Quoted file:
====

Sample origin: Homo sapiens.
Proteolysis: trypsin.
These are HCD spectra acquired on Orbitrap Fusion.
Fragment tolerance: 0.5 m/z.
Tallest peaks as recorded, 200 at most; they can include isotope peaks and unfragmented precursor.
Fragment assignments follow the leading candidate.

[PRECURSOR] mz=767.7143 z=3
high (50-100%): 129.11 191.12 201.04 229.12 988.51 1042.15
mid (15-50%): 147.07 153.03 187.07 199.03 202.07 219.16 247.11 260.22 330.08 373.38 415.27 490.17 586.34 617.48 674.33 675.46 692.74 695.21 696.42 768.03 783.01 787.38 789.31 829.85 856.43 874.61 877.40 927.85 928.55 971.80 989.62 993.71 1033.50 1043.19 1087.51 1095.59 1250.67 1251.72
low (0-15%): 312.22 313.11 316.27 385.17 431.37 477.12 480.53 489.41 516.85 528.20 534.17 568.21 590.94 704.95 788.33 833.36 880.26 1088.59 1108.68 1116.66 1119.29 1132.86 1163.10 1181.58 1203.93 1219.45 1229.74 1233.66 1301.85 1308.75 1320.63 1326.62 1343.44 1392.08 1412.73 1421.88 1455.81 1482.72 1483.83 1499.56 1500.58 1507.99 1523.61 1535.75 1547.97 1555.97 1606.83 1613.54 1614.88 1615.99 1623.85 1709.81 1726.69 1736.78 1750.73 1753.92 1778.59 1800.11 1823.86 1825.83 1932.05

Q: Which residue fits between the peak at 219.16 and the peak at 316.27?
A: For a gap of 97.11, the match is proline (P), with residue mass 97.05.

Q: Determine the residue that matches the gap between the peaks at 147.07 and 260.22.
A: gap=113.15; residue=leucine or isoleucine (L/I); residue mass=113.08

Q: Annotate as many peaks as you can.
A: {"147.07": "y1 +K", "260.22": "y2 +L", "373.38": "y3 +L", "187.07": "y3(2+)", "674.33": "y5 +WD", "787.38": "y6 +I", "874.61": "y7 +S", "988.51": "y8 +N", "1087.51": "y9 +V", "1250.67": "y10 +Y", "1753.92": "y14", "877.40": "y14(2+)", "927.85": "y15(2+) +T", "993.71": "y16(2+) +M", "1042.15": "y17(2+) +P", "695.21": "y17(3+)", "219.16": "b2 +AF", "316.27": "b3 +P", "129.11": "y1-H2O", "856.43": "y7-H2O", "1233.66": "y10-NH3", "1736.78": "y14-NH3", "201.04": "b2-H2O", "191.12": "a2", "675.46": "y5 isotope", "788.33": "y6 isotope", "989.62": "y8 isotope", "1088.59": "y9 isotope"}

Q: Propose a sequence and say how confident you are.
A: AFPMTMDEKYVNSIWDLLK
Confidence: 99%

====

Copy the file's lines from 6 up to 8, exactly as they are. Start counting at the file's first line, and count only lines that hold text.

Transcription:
Fragment assignments follow the leading candidate.

[PRECURSOR] mz=767.7143 z=3
high (50-100%): 129.11 191.12 201.04 229.12 988.51 1042.15